Mullen: Egypt’s Military Promises to be Stabilizing Influence

WASHINGTON, Jan. 31, 2011 — The Egypt­ian mil­i­tary has per­formed excep­tion­al­ly well in its country’s recent cri­sis, the top U.S. mil­i­tary offi­cer said today in a pod­cast for ser­vice mem­bers world­wide.
Navy Adm. Mike Mullen, chair­man of the Joint Chiefs of Staff, spoke about the sit­u­a­tion in Egypt, where an enor­mous wave of demon­stra­tions has the gov­ern­ment in tur­moil. The demon­stra­tors are call­ing for Pres­i­dent Hos­ni Mubarak to step down.

Mullen said he spoke with his Egypt­ian coun­ter­part, Army Lt. Gen. Sami Enan, by phone and received an update on the situation. 

“He assures me that they’re very focused on this, and they will con­tin­ue to be a sta­bi­liz­ing influ­ence with­in their coun­try,” Mullen said. “So again, [it’s a] very tough sit­u­a­tion. There’s great uncer­tain­ty right now, and we cer­tain­ly are look­ing for a future which sta­bi­lizes, we hope, as fast as possible.” 

The sit­u­a­tion is very volatile, and no one knows how it will turn out, the chair­man said. 

“So far, the Egypt­ian mil­i­tary have han­dled them­selves excep­tion­al­ly well,” he said. “You can see that just from the pic­tures that have been dis­played, in terms of how they have been accept­ed by their people.”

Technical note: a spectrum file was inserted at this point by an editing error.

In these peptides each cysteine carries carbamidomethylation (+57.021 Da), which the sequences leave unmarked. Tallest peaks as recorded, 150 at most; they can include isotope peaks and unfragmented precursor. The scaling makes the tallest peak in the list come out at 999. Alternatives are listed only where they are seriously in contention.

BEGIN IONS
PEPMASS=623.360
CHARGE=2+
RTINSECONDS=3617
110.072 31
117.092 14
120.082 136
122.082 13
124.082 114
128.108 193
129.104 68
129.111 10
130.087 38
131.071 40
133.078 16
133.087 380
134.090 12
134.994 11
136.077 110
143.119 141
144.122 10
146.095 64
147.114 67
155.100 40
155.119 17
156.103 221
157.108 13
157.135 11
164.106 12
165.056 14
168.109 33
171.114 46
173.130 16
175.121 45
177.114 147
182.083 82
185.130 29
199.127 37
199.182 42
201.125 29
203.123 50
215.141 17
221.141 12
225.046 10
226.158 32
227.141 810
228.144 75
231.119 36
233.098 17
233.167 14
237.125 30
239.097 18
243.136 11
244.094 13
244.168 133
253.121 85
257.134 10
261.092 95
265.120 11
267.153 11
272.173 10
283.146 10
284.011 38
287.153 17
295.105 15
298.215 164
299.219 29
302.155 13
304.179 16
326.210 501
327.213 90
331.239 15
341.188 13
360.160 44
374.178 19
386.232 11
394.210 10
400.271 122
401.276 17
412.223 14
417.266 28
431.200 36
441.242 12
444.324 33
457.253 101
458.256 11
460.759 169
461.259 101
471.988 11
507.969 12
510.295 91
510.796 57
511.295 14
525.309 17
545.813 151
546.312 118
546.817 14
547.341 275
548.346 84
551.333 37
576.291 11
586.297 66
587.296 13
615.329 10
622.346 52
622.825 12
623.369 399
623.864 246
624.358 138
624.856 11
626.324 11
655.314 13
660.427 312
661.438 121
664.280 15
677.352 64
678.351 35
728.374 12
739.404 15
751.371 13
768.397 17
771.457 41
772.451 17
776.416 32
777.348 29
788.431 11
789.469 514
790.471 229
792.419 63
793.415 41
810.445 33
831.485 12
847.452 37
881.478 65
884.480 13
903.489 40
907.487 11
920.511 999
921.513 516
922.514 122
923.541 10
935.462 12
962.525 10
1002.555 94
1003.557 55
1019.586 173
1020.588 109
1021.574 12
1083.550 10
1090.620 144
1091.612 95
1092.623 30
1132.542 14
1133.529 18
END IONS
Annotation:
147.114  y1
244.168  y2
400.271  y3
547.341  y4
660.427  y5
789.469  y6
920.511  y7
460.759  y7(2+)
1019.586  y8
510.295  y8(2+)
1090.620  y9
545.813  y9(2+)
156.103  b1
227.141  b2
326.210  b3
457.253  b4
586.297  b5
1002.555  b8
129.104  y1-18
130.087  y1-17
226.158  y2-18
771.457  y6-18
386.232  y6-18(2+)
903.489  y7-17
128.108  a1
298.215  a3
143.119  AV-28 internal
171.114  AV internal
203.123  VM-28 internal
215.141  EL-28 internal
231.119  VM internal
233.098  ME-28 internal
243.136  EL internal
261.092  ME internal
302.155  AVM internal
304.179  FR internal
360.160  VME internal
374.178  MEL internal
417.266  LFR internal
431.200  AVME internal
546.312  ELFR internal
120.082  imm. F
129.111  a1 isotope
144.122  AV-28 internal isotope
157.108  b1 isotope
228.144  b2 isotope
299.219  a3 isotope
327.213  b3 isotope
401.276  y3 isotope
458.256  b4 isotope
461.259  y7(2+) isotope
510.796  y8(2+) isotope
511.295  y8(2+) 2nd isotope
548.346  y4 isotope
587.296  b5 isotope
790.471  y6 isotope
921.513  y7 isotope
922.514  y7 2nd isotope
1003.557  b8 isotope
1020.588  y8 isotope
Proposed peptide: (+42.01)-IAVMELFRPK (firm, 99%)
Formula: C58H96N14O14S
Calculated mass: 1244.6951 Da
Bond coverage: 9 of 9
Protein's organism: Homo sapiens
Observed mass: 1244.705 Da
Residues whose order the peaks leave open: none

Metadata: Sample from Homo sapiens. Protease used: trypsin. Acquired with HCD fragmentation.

White House spokesman Robert Gibbs reit­er­at­ed the administration’s posi­tion that there must be an order­ly tran­si­tion in Egypt. 

“A whole range of issues … have to be addressed. … There has to be mean­ing­ful nego­ti­a­tions with a broad cross-sec­tion of the Egypt­ian peo­ple, includ­ing oppo­si­tion groups, that go to answer­ing the very core of the free­doms that peo­ple desire,” Gibbs told reporters at today’s White House press briefing. 

Pres­i­dent Barack Oba­ma told Mubarak in a Jan. 28 phone con­ver­sa­tion that the demon­stra­tions are “an oppor­tu­ni­ty that should be seized … to bring about sig­nif­i­cant demo­c­ra­t­ic change,” Gibbs said. 

“We have said all along that there are … legit­i­mate con­cerns and griev­ances had by the Egypt­ian peo­ple for a long time – the need for free­dom to asso­ciate, free­dom to com­mu­ni­cate over the Inter­net, free­dom to assem­ble, the free­dom of speech – and that those must be addressed in a sub­stan­tive way by the Egypt­ian gov­ern­ment,” Gibbs said. 

Mullen stressed the impor­tance of Egypt’s mil­i­tary as a sta­bi­liz­ing force. The Unit­ed States mil­i­tary has had a close and con­tin­u­ing rela­tion­ship with Egypt­ian offi­cers and non­com­mis­sioned offi­cers since the Camp David Accords in 1978, he noted. 

“We’ve had a very strong rela­tion­ship with the Egypt­ian mil­i­tary for decades,” Mullen said. “And as I look to the future, I cer­tain­ly look to that to continue. 

“I look for­ward to con­tin­u­ing to work with the Egypt­ian mil­i­tary,” the admi­ral con­tin­ued. “We look to a future that cer­tain­ly, we hope, is sta­ble, with­in Egypt as well as, obvi­ous­ly, in the region.” 

U.S. Depart­ment of Defense
Office of the Assis­tant Sec­re­tary of Defense (Pub­lic Affairs) 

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